Monday, July 26, 2010

Tri For It! Development Team @ Chisago

The Tri For It! Development Team had a great morning on Saturday at the Chisago Lakes Kids Tri.  Zach took first in the 11 year old boys division and Jenna overcame a lengthy T1 to place in the top 1/2 of the 9 year old girls.  The day wasn't really about placing though (same as adult races really).  More importantly it was an opportunity to reinforce how fun a healthy active lifestyle can be.

Tri For It! Coaching Youth Development Team - Zach and Jenna pre race.

Body Marking

Chugging towards finish.
Chicking on the left!
Up the hill to the finish.
The finish hurts so good!
Zach with Karl Oskar Days Princess and his 1st place schwag.

Wednesday, July 21, 2010

Don't Ignore Your Body's Check Engine Light

Sometimes enough is too much.  Among the many ways to group triathletes, I see 2 distinct training theories.  There is one group that has a plan and by god they are going to follow it.  Another group trains based upon . . . well, I'm not sure what their training is based upon - the weather? what their buddy is doing?  I'm speaking to the first group - those with the plan.

Having a training plan and following it is a great idea. Except when it isn't.  Some triathletes will ignore all kinds of warning signs just to follow the plan.  I give you an example near and dear to my heart - ME.  Last year I was training for my first Ironman at Coeur D'Alene.  I had my plan and I was going to follow it.  An improper bike fit manifested itself in knee pain on the bike after a preparatory half iron race.  The knee had bothered me a bit leading up to the race but I ignored it to follow the plan.  I ended up in physical therapy and taking 3 weeks off the bike right at the peak of my training.  Oops.

This year I'm training for Ironman Wisconsin.  I'm taking a radically different approach.  A lot of people training for Ironman races wander around like zombies most of the time.  They still have work and family obligations and training eats into their sleep schedule.

A couple of weeks ago I hit a wall.  I had 3 lousy nights of interrupted sleep (one downside of being married to a physician who delivers babies).  I was up early training each morning.  Saturday I had a long run.  Sunday my son had an early morning hockey game and the schedule called for a 3 hour brick (2 hour bike followed by an immediate 1 hour run).  When I got back from the hockey game all I wanted to do was go back to sleep.  My body was fighting the plan.  Last year I would have dragged myself out to the garage and started on the bike.  This year I listened to my body and slept for 2 hours.  I woke up refreshed and spent the rest of the day with the family.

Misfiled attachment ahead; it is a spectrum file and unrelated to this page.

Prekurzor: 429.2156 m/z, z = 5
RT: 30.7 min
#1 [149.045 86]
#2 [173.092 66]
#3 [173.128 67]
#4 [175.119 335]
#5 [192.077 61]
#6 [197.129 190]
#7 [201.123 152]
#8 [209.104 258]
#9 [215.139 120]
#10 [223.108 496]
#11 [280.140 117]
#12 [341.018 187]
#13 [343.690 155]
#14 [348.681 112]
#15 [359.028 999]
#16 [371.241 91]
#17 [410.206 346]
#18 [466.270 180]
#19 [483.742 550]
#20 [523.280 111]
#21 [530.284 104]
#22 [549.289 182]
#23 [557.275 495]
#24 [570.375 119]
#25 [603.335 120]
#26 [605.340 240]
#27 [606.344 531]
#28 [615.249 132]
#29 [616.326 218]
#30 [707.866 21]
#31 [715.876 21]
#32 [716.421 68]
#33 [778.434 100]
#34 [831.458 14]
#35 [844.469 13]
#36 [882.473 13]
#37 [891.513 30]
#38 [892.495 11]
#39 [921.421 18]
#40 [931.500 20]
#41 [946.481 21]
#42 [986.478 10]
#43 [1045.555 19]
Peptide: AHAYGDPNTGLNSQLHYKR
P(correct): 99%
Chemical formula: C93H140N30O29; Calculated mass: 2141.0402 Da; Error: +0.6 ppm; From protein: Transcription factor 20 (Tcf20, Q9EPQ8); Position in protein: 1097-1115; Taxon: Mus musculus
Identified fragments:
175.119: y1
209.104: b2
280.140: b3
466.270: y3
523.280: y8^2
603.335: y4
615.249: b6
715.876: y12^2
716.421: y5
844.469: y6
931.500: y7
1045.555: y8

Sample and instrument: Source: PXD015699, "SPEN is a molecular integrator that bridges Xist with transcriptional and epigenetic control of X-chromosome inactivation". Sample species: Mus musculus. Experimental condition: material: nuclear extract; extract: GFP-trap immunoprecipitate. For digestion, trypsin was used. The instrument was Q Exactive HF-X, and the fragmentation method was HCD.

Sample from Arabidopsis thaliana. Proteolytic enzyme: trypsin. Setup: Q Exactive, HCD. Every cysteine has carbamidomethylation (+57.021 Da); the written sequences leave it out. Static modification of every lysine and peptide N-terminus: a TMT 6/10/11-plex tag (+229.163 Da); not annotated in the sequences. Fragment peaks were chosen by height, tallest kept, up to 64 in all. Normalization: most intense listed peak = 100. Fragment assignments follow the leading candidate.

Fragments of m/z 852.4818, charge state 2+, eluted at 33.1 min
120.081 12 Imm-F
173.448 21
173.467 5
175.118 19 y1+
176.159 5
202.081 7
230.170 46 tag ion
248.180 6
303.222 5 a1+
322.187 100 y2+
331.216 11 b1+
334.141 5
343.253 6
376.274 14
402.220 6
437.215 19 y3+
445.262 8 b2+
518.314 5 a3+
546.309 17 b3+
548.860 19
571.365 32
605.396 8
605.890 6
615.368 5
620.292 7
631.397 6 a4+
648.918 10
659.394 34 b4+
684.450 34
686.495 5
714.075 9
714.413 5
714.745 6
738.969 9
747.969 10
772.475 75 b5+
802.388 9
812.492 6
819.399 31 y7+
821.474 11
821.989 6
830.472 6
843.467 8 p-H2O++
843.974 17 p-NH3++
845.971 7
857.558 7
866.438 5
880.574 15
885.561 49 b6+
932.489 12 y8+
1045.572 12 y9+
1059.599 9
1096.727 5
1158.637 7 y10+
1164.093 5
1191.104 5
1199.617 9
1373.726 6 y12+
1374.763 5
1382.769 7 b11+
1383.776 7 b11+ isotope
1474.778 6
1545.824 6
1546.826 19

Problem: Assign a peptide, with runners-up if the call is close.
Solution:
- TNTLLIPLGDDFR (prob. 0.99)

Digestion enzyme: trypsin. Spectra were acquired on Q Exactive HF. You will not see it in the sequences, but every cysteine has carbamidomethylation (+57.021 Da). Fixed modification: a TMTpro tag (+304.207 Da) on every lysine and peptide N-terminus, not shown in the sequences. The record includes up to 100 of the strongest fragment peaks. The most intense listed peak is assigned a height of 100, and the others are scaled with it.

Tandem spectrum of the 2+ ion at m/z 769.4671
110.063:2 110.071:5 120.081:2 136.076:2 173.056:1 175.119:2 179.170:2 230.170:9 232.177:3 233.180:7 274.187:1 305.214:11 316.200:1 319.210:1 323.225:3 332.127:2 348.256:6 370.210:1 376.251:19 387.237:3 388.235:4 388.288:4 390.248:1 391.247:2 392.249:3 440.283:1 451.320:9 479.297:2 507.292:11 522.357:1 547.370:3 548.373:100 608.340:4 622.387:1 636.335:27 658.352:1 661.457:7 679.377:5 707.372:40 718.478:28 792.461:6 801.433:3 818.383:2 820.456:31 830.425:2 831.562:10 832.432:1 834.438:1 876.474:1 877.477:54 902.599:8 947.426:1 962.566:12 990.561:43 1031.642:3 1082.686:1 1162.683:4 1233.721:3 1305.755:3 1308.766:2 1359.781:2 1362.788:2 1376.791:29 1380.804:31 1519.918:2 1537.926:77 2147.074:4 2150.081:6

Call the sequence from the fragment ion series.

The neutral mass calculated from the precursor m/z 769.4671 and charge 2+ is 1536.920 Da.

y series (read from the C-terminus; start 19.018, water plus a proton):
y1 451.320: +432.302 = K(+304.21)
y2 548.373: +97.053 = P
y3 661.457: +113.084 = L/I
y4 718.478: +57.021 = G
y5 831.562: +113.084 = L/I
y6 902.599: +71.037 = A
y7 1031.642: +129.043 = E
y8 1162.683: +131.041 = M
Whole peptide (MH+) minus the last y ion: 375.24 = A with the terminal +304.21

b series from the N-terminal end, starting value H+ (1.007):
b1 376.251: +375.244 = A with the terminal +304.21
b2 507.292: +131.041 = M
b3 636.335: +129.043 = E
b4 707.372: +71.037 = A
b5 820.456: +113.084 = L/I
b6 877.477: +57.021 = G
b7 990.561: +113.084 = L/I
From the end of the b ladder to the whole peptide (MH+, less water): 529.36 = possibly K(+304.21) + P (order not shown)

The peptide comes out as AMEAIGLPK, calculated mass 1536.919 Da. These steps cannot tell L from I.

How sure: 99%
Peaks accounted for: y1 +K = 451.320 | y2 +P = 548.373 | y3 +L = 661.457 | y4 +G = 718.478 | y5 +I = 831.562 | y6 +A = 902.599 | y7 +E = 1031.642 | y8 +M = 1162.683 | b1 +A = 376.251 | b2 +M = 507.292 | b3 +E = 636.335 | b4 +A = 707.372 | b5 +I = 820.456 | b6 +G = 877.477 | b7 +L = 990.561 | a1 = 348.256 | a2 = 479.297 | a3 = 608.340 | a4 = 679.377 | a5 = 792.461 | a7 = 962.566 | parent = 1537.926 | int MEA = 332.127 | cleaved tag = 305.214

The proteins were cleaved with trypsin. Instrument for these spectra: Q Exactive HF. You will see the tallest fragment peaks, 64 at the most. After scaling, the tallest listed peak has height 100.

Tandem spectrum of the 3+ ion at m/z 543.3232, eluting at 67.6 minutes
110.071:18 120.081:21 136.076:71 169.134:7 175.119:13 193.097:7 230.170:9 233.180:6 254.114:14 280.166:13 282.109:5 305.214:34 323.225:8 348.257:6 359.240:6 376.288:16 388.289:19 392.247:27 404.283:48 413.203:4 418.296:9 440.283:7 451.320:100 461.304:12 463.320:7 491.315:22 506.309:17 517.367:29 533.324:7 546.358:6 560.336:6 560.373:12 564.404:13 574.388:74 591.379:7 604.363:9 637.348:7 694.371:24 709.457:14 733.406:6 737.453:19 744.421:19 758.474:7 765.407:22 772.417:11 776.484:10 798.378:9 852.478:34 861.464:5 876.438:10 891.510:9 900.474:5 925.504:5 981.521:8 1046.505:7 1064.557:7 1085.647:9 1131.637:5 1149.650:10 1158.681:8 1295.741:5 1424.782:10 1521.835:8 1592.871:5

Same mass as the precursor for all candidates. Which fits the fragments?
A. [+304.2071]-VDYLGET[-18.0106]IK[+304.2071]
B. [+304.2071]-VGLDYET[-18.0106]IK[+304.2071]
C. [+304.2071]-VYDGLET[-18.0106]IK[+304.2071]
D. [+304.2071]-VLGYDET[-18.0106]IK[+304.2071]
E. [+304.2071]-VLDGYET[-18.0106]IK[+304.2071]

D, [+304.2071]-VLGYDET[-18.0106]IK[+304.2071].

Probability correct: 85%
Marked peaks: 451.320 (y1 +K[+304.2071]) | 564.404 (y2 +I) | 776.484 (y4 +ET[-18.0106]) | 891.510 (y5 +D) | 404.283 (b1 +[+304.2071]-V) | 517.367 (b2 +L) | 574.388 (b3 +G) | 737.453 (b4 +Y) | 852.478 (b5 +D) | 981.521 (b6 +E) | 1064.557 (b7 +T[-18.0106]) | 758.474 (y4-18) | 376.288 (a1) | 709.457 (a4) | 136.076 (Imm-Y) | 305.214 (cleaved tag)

I don't doubt that if I had followed the plan and done that brick I would have gotten very little out of the workout and most likely would have ended up getting sick.

Overwhelming fatigue is not the only warning sign that the plan needs modification.   Other signs include:
irritability (more than usual), depression, heavy limbs, changes in sleep patterns and appetite.  When I find myself having less patience with the kids I know I need a break (maybe from them, but more likely from training).

It's still important to train and to train hard.  Knowing when to take a break requires paying attention to the body's check engine lights.

Wednesday, July 7, 2010

Pair of Bronzes and A Near Miss

Both Anne P. and Mike V. completed their first full triathlon at Minneman this past weekend.  Anne P. took 3rd in the Novice Women 40-44.  Coach Rich barely held off a charging football carrying Clydesdale named Dooby for 3rd place.  Mike V. just missed 3rd in the Novice Men 30-34 by 14 seconds. (We're pretty sure the shorts alone cost him that much time.)

Mike V. is already looking for a fall 10k for his next challenge.  Anne P. is gearing up for the Minneapolis Women's Triathlon in August.

Coach Rich will be in Madison this weekend for WIBA (a low key training camp for Ironman Wisconsin).  After that is the Chisago 1/2.  What's your next race?